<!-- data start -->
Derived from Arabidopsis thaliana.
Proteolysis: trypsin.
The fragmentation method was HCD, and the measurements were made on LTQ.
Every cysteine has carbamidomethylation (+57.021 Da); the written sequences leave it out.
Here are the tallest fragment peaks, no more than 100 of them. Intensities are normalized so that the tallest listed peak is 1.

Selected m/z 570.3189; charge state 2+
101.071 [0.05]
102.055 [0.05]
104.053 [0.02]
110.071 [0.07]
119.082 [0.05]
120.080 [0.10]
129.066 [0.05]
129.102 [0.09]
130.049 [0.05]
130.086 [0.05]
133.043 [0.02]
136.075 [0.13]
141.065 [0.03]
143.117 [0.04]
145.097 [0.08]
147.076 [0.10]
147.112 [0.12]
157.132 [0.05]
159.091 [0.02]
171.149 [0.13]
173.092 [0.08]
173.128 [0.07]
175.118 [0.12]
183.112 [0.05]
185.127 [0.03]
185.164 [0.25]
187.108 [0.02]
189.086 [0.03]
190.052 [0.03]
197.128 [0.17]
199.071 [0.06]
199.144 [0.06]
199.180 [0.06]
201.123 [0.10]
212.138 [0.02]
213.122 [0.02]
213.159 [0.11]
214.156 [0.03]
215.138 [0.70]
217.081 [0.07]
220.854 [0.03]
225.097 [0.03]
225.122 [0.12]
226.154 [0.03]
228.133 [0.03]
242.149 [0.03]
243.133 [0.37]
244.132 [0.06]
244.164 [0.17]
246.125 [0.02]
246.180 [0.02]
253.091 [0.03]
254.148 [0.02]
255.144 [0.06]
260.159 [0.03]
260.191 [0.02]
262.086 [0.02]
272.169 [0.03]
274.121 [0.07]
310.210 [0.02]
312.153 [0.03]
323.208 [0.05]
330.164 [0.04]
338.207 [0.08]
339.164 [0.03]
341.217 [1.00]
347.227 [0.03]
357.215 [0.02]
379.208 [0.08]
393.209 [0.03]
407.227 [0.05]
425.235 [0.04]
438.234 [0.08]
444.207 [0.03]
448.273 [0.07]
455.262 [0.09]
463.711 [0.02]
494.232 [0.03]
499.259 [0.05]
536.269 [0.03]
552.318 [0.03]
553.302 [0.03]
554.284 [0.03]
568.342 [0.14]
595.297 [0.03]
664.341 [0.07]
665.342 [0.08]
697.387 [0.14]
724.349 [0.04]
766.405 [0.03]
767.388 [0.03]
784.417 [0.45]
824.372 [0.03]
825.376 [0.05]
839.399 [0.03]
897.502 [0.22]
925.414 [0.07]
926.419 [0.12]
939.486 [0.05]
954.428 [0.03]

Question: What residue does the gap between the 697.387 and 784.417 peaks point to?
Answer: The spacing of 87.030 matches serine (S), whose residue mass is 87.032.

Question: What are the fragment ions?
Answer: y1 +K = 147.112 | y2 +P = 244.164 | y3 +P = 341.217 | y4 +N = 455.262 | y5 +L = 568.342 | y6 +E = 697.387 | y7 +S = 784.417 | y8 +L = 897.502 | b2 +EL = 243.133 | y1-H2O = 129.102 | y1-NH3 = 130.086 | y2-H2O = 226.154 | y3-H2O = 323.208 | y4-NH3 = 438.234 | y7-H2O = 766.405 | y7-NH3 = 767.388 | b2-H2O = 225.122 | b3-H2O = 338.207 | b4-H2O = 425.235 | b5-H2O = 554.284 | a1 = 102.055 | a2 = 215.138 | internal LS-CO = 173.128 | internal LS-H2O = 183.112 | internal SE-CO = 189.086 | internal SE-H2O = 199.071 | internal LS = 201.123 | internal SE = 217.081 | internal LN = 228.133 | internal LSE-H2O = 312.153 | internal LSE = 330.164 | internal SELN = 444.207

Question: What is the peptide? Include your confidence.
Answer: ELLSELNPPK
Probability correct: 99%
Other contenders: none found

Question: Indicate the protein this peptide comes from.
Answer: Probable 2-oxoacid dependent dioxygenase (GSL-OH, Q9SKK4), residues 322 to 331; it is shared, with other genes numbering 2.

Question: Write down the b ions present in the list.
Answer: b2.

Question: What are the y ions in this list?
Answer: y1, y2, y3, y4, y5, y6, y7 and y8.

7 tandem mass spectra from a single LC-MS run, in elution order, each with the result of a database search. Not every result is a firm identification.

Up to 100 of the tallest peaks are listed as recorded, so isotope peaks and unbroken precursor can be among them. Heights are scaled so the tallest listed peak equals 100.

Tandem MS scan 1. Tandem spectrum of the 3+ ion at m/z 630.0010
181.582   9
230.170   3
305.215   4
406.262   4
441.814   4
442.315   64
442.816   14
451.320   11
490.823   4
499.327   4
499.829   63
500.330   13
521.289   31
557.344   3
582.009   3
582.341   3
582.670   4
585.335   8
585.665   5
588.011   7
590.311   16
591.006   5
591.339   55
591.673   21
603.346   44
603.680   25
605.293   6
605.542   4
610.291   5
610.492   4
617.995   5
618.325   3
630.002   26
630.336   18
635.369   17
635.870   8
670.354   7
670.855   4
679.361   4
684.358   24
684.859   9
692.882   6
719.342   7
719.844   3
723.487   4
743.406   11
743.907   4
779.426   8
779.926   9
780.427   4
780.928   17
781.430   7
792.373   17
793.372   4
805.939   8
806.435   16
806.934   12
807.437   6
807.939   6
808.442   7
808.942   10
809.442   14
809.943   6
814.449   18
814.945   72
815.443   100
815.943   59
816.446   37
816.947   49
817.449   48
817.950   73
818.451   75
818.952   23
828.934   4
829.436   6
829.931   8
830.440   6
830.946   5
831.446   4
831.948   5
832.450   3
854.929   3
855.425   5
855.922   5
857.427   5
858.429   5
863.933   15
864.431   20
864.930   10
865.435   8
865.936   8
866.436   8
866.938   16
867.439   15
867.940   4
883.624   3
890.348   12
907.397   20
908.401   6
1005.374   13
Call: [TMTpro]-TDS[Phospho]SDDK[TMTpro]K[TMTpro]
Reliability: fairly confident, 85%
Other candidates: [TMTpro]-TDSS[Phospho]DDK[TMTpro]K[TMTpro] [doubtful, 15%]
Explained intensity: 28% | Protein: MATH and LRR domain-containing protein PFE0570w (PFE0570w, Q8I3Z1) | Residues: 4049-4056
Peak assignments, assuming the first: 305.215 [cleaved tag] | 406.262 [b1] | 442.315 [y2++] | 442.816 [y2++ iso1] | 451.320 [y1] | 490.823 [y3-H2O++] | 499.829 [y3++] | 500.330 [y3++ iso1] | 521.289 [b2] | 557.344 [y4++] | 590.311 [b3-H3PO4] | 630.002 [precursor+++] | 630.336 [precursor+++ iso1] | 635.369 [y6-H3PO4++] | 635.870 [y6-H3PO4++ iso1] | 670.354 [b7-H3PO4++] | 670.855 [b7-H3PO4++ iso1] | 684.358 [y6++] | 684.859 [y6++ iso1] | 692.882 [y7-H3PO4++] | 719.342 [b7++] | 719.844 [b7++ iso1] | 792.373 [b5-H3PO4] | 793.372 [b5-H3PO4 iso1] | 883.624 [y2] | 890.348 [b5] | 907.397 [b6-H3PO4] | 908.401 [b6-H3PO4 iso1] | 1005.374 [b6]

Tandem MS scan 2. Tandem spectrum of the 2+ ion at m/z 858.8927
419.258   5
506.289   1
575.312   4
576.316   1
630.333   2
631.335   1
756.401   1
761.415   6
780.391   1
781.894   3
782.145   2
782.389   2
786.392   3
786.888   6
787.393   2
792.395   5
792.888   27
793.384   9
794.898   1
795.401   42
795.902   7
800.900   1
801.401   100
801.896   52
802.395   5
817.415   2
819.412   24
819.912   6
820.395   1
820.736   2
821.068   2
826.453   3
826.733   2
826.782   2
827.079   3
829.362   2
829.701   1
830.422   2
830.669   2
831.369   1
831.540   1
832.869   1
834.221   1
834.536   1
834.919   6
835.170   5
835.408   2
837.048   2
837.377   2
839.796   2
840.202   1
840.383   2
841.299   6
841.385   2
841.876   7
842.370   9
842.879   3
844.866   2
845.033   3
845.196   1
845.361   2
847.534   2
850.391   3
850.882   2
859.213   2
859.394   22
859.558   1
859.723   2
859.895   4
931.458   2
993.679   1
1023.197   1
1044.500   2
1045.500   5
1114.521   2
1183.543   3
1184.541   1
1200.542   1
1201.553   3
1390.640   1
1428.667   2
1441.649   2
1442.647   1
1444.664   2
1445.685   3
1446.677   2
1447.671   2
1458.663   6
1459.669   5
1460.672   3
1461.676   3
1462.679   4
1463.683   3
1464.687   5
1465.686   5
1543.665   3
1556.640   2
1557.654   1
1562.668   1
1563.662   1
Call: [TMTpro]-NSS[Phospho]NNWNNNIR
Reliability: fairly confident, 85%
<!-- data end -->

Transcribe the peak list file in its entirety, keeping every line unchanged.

Derived from Arabidopsis thaliana.
Proteolysis: trypsin.
The fragmentation method was HCD, and the measurements were made on LTQ.
Every cysteine has carbamidomethylation (+57.021 Da); the written sequences leave it out.
Here are the tallest fragment peaks, no more than 100 of them. Intensities are normalized so that the tallest listed peak is 1.

Selected m/z 570.3189; charge state 2+
101.071 [0.05]
102.055 [0.05]
104.053 [0.02]
110.071 [0.07]
119.082 [0.05]
120.080 [0.10]
129.066 [0.05]
129.102 [0.09]
130.049 [0.05]
130.086 [0.05]
133.043 [0.02]
136.075 [0.13]
141.065 [0.03]
143.117 [0.04]
145.097 [0.08]
147.076 [0.10]
147.112 [0.12]
157.132 [0.05]
159.091 [0.02]
171.149 [0.13]
173.092 [0.08]
173.128 [0.07]
175.118 [0.12]
183.112 [0.05]
185.127 [0.03]
185.164 [0.25]
187.108 [0.02]
189.086 [0.03]
190.052 [0.03]
197.128 [0.17]
199.071 [0.06]
199.144 [0.06]
199.180 [0.06]
201.123 [0.10]
212.138 [0.02]
213.122 [0.02]
213.159 [0.11]
214.156 [0.03]
215.138 [0.70]
217.081 [0.07]
220.854 [0.03]
225.097 [0.03]
225.122 [0.12]
226.154 [0.03]
228.133 [0.03]
242.149 [0.03]
243.133 [0.37]
244.132 [0.06]
244.164 [0.17]
246.125 [0.02]
246.180 [0.02]
253.091 [0.03]
254.148 [0.02]
255.144 [0.06]
260.159 [0.03]
260.191 [0.02]
262.086 [0.02]
272.169 [0.03]
274.121 [0.07]
310.210 [0.02]
312.153 [0.03]
323.208 [0.05]
330.164 [0.04]
338.207 [0.08]
339.164 [0.03]
341.217 [1.00]
347.227 [0.03]
357.215 [0.02]
379.208 [0.08]
393.209 [0.03]
407.227 [0.05]
425.235 [0.04]
438.234 [0.08]
444.207 [0.03]
448.273 [0.07]
455.262 [0.09]
463.711 [0.02]
494.232 [0.03]
499.259 [0.05]
536.269 [0.03]
552.318 [0.03]
553.302 [0.03]
554.284 [0.03]
568.342 [0.14]
595.297 [0.03]
664.341 [0.07]
665.342 [0.08]
697.387 [0.14]
724.349 [0.04]
766.405 [0.03]
767.388 [0.03]
784.417 [0.45]
824.372 [0.03]
825.376 [0.05]
839.399 [0.03]
897.502 [0.22]
925.414 [0.07]
926.419 [0.12]
939.486 [0.05]
954.428 [0.03]

Question: What residue does the gap between the 697.387 and 784.417 peaks point to?
Answer: The spacing of 87.030 matches serine (S), whose residue mass is 87.032.

Question: What are the fragment ions?
Answer: y1 +K = 147.112 | y2 +P = 244.164 | y3 +P = 341.217 | y4 +N = 455.262 | y5 +L = 568.342 | y6 +E = 697.387 | y7 +S = 784.417 | y8 +L = 897.502 | b2 +EL = 243.133 | y1-H2O = 129.102 | y1-NH3 = 130.086 | y2-H2O = 226.154 | y3-H2O = 323.208 | y4-NH3 = 438.234 | y7-H2O = 766.405 | y7-NH3 = 767.388 | b2-H2O = 225.122 | b3-H2O = 338.207 | b4-H2O = 425.235 | b5-H2O = 554.284 | a1 = 102.055 | a2 = 215.138 | internal LS-CO = 173.128 | internal LS-H2O = 183.112 | internal SE-CO = 189.086 | internal SE-H2O = 199.071 | internal LS = 201.123 | internal SE = 217.081 | internal LN = 228.133 | internal LSE-H2O = 312.153 | internal LSE = 330.164 | internal SELN = 444.207

Question: What is the peptide? Include your confidence.
Answer: ELLSELNPPK
Probability correct: 99%
Other contenders: none found

Question: Indicate the protein this peptide comes from.
Answer: Probable 2-oxoacid dependent dioxygenase (GSL-OH, Q9SKK4), residues 322 to 331; it is shared, with other genes numbering 2.

Question: Write down the b ions present in the list.
Answer: b2.

Question: What are the y ions in this list?
Answer: y1, y2, y3, y4, y5, y6, y7 and y8.

7 tandem mass spectra from a single LC-MS run, in elution order, each with the result of a database search. Not every result is a firm identification.

Up to 100 of the tallest peaks are listed as recorded, so isotope peaks and unbroken precursor can be among them. Heights are scaled so the tallest listed peak equals 100.

Tandem MS scan 1. Tandem spectrum of the 3+ ion at m/z 630.0010
181.582   9
230.170   3
305.215   4
406.262   4
441.814   4
442.315   64
442.816   14
451.320   11
490.823   4
499.327   4
499.829   63
500.330   13
521.289   31
557.344   3
582.009   3
582.341   3
582.670   4
585.335   8
585.665   5
588.011   7
590.311   16
591.006   5
591.339   55
591.673   21
603.346   44
603.680   25
605.293   6
605.542   4
610.291   5
610.492   4
617.995   5
618.325   3
630.002   26
630.336   18
635.369   17
635.870   8
670.354   7
670.855   4
679.361   4
684.358   24
684.859   9
692.882   6
719.342   7
719.844   3
723.487   4
743.406   11
743.907   4
779.426   8
779.926   9
780.427   4
780.928   17
781.430   7
792.373   17
793.372   4
805.939   8
806.435   16
806.934   12
807.437   6
807.939   6
808.442   7
808.942   10
809.442   14
809.943   6
814.449   18
814.945   72
815.443   100
815.943   59
816.446   37
816.947   49
817.449   48
817.950   73
818.451   75
818.952   23
828.934   4
829.436   6
829.931   8
830.440   6
830.946   5
831.446   4
831.948   5
832.450   3
854.929   3
855.425   5
855.922   5
857.427   5
858.429   5
863.933   15
864.431   20
864.930   10
865.435   8
865.936   8
866.436   8
866.938   16
867.439   15
867.940   4
883.624   3
890.348   12
907.397   20
908.401   6
1005.374   13
Call: [TMTpro]-TDS[Phospho]SDDK[TMTpro]K[TMTpro]
Reliability: fairly confident, 85%
Other candidates: [TMTpro]-TDSS[Phospho]DDK[TMTpro]K[TMTpro] [doubtful, 15%]
Explained intensity: 28% | Protein: MATH and LRR domain-containing protein PFE0570w (PFE0570w, Q8I3Z1) | Residues: 4049-4056
Peak assignments, assuming the first: 305.215 [cleaved tag] | 406.262 [b1] | 442.315 [y2++] | 442.816 [y2++ iso1] | 451.320 [y1] | 490.823 [y3-H2O++] | 499.829 [y3++] | 500.330 [y3++ iso1] | 521.289 [b2] | 557.344 [y4++] | 590.311 [b3-H3PO4] | 630.002 [precursor+++] | 630.336 [precursor+++ iso1] | 635.369 [y6-H3PO4++] | 635.870 [y6-H3PO4++ iso1] | 670.354 [b7-H3PO4++] | 670.855 [b7-H3PO4++ iso1] | 684.358 [y6++] | 684.859 [y6++ iso1] | 692.882 [y7-H3PO4++] | 719.342 [b7++] | 719.844 [b7++ iso1] | 792.373 [b5-H3PO4] | 793.372 [b5-H3PO4 iso1] | 883.624 [y2] | 890.348 [b5] | 907.397 [b6-H3PO4] | 908.401 [b6-H3PO4 iso1] | 1005.374 [b6]

Tandem MS scan 2. Tandem spectrum of the 2+ ion at m/z 858.8927
419.258   5
506.289   1
575.312   4
576.316   1
630.333   2
631.335   1
756.401   1
761.415   6
780.391   1
781.894   3
782.145   2
782.389   2
786.392   3
786.888   6
787.393   2
792.395   5
792.888   27
793.384   9
794.898   1
795.401   42
795.902   7
800.900   1
801.401   100
801.896   52
802.395   5
817.415   2
819.412   24
819.912   6
820.395   1
820.736   2
821.068   2
826.453   3
826.733   2
826.782   2
827.079   3
829.362   2
829.701   1
830.422   2
830.669   2
831.369   1
831.540   1
832.869   1
834.221   1
834.536   1
834.919   6
835.170   5
835.408   2
837.048   2
837.377   2
839.796   2
840.202   1
840.383   2
841.299   6
841.385   2
841.876   7
842.370   9
842.879   3
844.866   2
845.033   3
845.196   1
845.361   2
847.534   2
850.391   3
850.882   2
859.213   2
859.394   22
859.558   1
859.723   2
859.895   4
931.458   2
993.679   1
1023.197   1
1044.500   2
1045.500   5
1114.521   2
1183.543   3
1184.541   1
1200.542   1
1201.553   3
1390.640   1
1428.667   2
1441.649   2
1442.647   1
1444.664   2
1445.685   3
1446.677   2
1447.671   2
1458.663   6
1459.669   5
1460.672   3
1461.676   3
1462.679   4
1463.683   3
1464.687   5
1465.686   5
1543.665   3
1556.640   2
1557.654   1
1562.668   1
1563.662   1
Call: [TMTpro]-NSS[Phospho]NNWNNNIR
Reliability: fairly confident, 85%